First introduced in 1985 with the Model 9, Marlin’s neat little 9mm semi-auto rifles were pitched as durable and compact guns that were ready to tag along to the field.
With styling that gave a nod to the military surplus M1 Garand and Carbine, the Model 9 had what was billed as a Garand-type safety and a one-piece walnut finished press checkered Maine birch stock.
Using a 16.5-inch Micro-Groove barrel and a machined steel receiver that was sandblasted to prevent glare, the gun’s overall length was 35.5-inches while it tipped the scales at around 6.75-pounds– very near the size of an M1 Carbine.
Shipping with a 12- or optional 20-shot detachable magazine, the Model 9 was augmented by the .45ACP-caliber Model 45 starting in 1986, and both were marketed as Marlin’s “Self-Loading Camp Carbine.”
Drilled and tapped for a scope and fitted with adjustable folding rear leaf sights with a ramp front, later generations of the Camp Carbine came standard with a high-viz orange front post covered by a Wide-Scan cutaway hood.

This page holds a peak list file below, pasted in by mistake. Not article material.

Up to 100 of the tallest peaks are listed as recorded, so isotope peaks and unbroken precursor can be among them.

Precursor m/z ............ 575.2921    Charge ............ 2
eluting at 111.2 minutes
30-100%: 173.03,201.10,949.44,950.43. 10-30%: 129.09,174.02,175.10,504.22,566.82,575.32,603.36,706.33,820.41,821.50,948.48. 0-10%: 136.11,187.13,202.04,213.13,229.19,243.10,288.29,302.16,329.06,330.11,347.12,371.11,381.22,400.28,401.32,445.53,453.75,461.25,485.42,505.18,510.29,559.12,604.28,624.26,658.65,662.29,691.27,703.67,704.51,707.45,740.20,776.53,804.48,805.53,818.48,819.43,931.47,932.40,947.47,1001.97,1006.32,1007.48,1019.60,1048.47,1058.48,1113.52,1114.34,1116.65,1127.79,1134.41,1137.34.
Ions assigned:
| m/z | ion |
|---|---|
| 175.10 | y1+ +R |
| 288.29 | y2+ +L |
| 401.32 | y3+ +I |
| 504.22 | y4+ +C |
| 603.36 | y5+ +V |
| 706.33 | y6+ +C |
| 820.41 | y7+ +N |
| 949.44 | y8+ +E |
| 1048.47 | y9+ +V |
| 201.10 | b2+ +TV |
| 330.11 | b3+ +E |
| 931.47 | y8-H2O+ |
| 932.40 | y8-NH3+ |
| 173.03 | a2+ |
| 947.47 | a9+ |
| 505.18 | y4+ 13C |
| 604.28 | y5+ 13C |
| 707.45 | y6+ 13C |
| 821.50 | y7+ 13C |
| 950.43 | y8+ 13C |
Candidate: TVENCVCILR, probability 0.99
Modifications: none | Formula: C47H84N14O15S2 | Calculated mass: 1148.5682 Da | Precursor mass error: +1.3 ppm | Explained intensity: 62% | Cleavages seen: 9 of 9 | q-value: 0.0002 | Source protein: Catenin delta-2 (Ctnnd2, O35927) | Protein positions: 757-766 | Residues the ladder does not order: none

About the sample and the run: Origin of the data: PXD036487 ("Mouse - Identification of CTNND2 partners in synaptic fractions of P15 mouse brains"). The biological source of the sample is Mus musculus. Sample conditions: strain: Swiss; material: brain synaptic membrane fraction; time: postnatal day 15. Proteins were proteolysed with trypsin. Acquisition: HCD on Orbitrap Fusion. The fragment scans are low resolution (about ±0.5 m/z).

The action included a manual bolt hold-open with an automatic last-shot bolt hold-open and a loaded chamber indicator. The stock came standard with a rubber rifle butt pad and swivel studs.
Of note, the magazine of the Marlin Model 9 could be swapped out for S&W Model 59 double stack pistol mags, which are common. The Model 45 used a 7-round M1911-style single stack. In 1990, Marlin discontinued the optional 20-rounder and began shipping the Model 9 with a four-shot magazine before settling on a 10-round mag in 1995.
Price in Marlin’s 1999 catalog, the last time the gun was carried, listed the Camp Carbines in both models with a retail of $459. By 2000, the guns were discontinued as Marlin ceded the pistol caliber carbine market to Ruger and Hi-Point.
Today, Marlin, which was acquired by Remington in 2007, no longer makes a centerfire semi-auto but continues to market their seemingly everlasting Model 60 and 795 rimfire self-loaders.